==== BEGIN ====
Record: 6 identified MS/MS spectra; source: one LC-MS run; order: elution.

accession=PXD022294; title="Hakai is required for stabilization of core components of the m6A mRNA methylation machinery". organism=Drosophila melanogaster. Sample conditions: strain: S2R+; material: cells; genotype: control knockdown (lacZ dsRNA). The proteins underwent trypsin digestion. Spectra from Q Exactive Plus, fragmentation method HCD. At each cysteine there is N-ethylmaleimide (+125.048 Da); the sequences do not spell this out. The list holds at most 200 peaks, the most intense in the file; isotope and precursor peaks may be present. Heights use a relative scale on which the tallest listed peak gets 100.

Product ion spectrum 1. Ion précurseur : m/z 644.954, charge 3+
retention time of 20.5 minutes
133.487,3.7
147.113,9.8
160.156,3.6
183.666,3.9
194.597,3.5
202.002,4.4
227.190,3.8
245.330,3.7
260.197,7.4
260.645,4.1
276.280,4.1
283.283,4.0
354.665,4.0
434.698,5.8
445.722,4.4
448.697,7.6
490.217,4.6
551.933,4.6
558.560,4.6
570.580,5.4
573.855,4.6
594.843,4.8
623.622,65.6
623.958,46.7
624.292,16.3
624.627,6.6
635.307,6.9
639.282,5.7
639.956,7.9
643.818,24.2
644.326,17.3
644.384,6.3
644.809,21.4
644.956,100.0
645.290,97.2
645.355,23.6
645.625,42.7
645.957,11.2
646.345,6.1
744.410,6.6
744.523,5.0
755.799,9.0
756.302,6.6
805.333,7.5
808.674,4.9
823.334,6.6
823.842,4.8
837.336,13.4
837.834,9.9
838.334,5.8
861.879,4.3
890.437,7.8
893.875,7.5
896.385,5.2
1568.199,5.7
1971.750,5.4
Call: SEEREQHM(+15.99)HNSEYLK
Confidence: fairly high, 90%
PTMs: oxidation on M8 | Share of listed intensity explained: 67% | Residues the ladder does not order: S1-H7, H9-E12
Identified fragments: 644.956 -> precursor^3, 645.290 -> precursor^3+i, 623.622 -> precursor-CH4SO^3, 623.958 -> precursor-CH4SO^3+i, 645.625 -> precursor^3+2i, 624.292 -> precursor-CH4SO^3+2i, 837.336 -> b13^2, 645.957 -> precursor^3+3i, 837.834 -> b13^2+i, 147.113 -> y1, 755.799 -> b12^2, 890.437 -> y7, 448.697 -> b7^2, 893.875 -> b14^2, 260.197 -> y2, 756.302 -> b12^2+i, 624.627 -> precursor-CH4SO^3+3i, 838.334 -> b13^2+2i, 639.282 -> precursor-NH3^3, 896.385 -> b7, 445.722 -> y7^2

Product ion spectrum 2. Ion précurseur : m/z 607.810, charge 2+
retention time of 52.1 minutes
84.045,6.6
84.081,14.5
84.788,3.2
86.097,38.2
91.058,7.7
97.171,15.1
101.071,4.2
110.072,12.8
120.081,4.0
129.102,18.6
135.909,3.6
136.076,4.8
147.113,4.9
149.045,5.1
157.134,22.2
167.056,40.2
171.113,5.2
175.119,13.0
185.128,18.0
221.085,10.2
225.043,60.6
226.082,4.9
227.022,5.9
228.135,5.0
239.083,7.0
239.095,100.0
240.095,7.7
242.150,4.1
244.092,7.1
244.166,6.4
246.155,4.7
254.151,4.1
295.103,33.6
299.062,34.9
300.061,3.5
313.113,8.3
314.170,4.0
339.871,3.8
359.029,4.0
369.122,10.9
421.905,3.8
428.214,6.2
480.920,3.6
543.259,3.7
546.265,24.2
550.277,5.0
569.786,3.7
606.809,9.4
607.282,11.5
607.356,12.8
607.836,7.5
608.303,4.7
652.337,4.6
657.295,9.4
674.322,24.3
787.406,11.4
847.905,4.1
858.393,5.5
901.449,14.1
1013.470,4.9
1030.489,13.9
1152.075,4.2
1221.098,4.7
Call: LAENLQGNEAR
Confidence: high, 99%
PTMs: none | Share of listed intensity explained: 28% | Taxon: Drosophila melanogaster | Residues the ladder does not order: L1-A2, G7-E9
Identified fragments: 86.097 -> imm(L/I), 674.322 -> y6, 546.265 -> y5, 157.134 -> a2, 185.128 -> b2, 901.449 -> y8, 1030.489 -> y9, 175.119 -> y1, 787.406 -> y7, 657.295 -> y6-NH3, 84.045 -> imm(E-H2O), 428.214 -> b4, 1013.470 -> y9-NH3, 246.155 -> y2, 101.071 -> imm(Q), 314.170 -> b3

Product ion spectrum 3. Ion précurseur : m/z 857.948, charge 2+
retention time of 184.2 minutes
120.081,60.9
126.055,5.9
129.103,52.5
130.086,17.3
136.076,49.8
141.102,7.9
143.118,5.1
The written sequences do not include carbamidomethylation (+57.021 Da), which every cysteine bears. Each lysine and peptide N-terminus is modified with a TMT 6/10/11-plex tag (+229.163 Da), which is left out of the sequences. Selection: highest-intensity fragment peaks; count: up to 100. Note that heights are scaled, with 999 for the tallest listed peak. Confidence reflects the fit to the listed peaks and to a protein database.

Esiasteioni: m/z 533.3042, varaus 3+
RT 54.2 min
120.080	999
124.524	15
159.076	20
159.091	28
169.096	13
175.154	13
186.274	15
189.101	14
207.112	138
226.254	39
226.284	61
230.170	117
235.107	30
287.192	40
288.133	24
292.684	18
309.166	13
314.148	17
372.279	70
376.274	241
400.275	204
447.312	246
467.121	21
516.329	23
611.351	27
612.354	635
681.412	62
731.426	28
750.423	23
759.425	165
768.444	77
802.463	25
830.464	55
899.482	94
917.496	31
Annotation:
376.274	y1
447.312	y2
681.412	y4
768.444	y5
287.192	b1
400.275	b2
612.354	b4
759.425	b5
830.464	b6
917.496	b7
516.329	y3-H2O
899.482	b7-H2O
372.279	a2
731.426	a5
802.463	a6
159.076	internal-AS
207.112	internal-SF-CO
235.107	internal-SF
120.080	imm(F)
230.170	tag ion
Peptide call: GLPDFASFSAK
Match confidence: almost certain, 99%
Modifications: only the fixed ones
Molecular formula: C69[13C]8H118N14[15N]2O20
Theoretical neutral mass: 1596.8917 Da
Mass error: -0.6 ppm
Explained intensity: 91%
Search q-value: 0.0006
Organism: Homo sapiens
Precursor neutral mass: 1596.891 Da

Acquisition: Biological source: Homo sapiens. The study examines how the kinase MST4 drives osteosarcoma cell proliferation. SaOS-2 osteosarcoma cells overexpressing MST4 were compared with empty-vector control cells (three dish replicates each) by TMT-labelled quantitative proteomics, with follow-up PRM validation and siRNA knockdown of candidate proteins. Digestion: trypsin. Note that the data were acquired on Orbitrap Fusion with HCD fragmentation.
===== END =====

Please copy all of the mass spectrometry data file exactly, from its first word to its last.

Record: 6 identified MS/MS spectra; source: one LC-MS run; order: elution.

accession=PXD022294; title="Hakai is required for stabilization of core components of the m6A mRNA methylation machinery". organism=Drosophila melanogaster. Sample conditions: strain: S2R+; material: cells; genotype: control knockdown (lacZ dsRNA). The proteins underwent trypsin digestion. Spectra from Q Exactive Plus, fragmentation method HCD. At each cysteine there is N-ethylmaleimide (+125.048 Da); the sequences do not spell this out. The list holds at most 200 peaks, the most intense in the file; isotope and precursor peaks may be present. Heights use a relative scale on which the tallest listed peak gets 100.

Product ion spectrum 1. Ion précurseur : m/z 644.954, charge 3+
retention time of 20.5 minutes
133.487,3.7
147.113,9.8
160.156,3.6
183.666,3.9
194.597,3.5
202.002,4.4
227.190,3.8
245.330,3.7
260.197,7.4
260.645,4.1
276.280,4.1
283.283,4.0
354.665,4.0
434.698,5.8
445.722,4.4
448.697,7.6
490.217,4.6
551.933,4.6
558.560,4.6
570.580,5.4
573.855,4.6
594.843,4.8
623.622,65.6
623.958,46.7
624.292,16.3
624.627,6.6
635.307,6.9
639.282,5.7
639.956,7.9
643.818,24.2
644.326,17.3
644.384,6.3
644.809,21.4
644.956,100.0
645.290,97.2
645.355,23.6
645.625,42.7
645.957,11.2
646.345,6.1
744.410,6.6
744.523,5.0
755.799,9.0
756.302,6.6
805.333,7.5
808.674,4.9
823.334,6.6
823.842,4.8
837.336,13.4
837.834,9.9
838.334,5.8
861.879,4.3
890.437,7.8
893.875,7.5
896.385,5.2
1568.199,5.7
1971.750,5.4
Call: SEEREQHM(+15.99)HNSEYLK
Confidence: fairly high, 90%
PTMs: oxidation on M8 | Share of listed intensity explained: 67% | Residues the ladder does not order: S1-H7, H9-E12
Identified fragments: 644.956 -> precursor^3, 645.290 -> precursor^3+i, 623.622 -> precursor-CH4SO^3, 623.958 -> precursor-CH4SO^3+i, 645.625 -> precursor^3+2i, 624.292 -> precursor-CH4SO^3+2i, 837.336 -> b13^2, 645.957 -> precursor^3+3i, 837.834 -> b13^2+i, 147.113 -> y1, 755.799 -> b12^2, 890.437 -> y7, 448.697 -> b7^2, 893.875 -> b14^2, 260.197 -> y2, 756.302 -> b12^2+i, 624.627 -> precursor-CH4SO^3+3i, 838.334 -> b13^2+2i, 639.282 -> precursor-NH3^3, 896.385 -> b7, 445.722 -> y7^2

Product ion spectrum 2. Ion précurseur : m/z 607.810, charge 2+
retention time of 52.1 minutes
84.045,6.6
84.081,14.5
84.788,3.2
86.097,38.2
91.058,7.7
97.171,15.1
101.071,4.2
110.072,12.8
120.081,4.0
129.102,18.6
135.909,3.6
136.076,4.8
147.113,4.9
149.045,5.1
157.134,22.2
167.056,40.2
171.113,5.2
175.119,13.0
185.128,18.0
221.085,10.2
225.043,60.6
226.082,4.9
227.022,5.9
228.135,5.0
239.083,7.0
239.095,100.0
240.095,7.7
242.150,4.1
244.092,7.1
244.166,6.4
246.155,4.7
254.151,4.1
295.103,33.6
299.062,34.9
300.061,3.5
313.113,8.3
314.170,4.0
339.871,3.8
359.029,4.0
369.122,10.9
421.905,3.8
428.214,6.2
480.920,3.6
543.259,3.7
546.265,24.2
550.277,5.0
569.786,3.7
606.809,9.4
607.282,11.5
607.356,12.8
607.836,7.5
608.303,4.7
652.337,4.6
657.295,9.4
674.322,24.3
787.406,11.4
847.905,4.1
858.393,5.5
901.449,14.1
1013.470,4.9
1030.489,13.9
1152.075,4.2
1221.098,4.7
Call: LAENLQGNEAR
Confidence: high, 99%
PTMs: none | Share of listed intensity explained: 28% | Taxon: Drosophila melanogaster | Residues the ladder does not order: L1-A2, G7-E9
Identified fragments: 86.097 -> imm(L/I), 674.322 -> y6, 546.265 -> y5, 157.134 -> a2, 185.128 -> b2, 901.449 -> y8, 1030.489 -> y9, 175.119 -> y1, 787.406 -> y7, 657.295 -> y6-NH3, 84.045 -> imm(E-H2O), 428.214 -> b4, 1013.470 -> y9-NH3, 246.155 -> y2, 101.071 -> imm(Q), 314.170 -> b3

Product ion spectrum 3. Ion précurseur : m/z 857.948, charge 2+
retention time of 184.2 minutes
120.081,60.9
126.055,5.9
129.103,52.5
130.086,17.3
136.076,49.8
141.102,7.9
143.118,5.1
The written sequences do not include carbamidomethylation (+57.021 Da), which every cysteine bears. Each lysine and peptide N-terminus is modified with a TMT 6/10/11-plex tag (+229.163 Da), which is left out of the sequences. Selection: highest-intensity fragment peaks; count: up to 100. Note that heights are scaled, with 999 for the tallest listed peak. Confidence reflects the fit to the listed peaks and to a protein database.

Esiasteioni: m/z 533.3042, varaus 3+
RT 54.2 min
120.080	999
124.524	15
159.076	20
159.091	28
169.096	13
175.154	13
186.274	15
189.101	14
207.112	138
226.254	39
226.284	61
230.170	117
235.107	30
287.192	40
288.133	24
292.684	18
309.166	13
314.148	17
372.279	70
376.274	241
400.275	204
447.312	246
467.121	21
516.329	23
611.351	27
612.354	635
681.412	62
731.426	28
750.423	23
759.425	165
768.444	77
802.463	25
830.464	55
899.482	94
917.496	31
Annotation:
376.274	y1
447.312	y2
681.412	y4
768.444	y5
287.192	b1
400.275	b2
612.354	b4
759.425	b5
830.464	b6
917.496	b7
516.329	y3-H2O
899.482	b7-H2O
372.279	a2
731.426	a5
802.463	a6
159.076	internal-AS
207.112	internal-SF-CO
235.107	internal-SF
120.080	imm(F)
230.170	tag ion
Peptide call: GLPDFASFSAK
Match confidence: almost certain, 99%
Modifications: only the fixed ones
Molecular formula: C69[13C]8H118N14[15N]2O20
Theoretical neutral mass: 1596.8917 Da
Mass error: -0.6 ppm
Explained intensity: 91%
Search q-value: 0.0006
Organism: Homo sapiens
Precursor neutral mass: 1596.891 Da

Acquisition: Biological source: Homo sapiens. The study examines how the kinase MST4 drives osteosarcoma cell proliferation. SaOS-2 osteosarcoma cells overexpressing MST4 were compared with empty-vector control cells (three dish replicates each) by TMT-labelled quantitative proteomics, with follow-up PRM validation and siRNA knockdown of candidate proteins. Digestion: trypsin. Note that the data were acquired on Orbitrap Fusion with HCD fragmentation.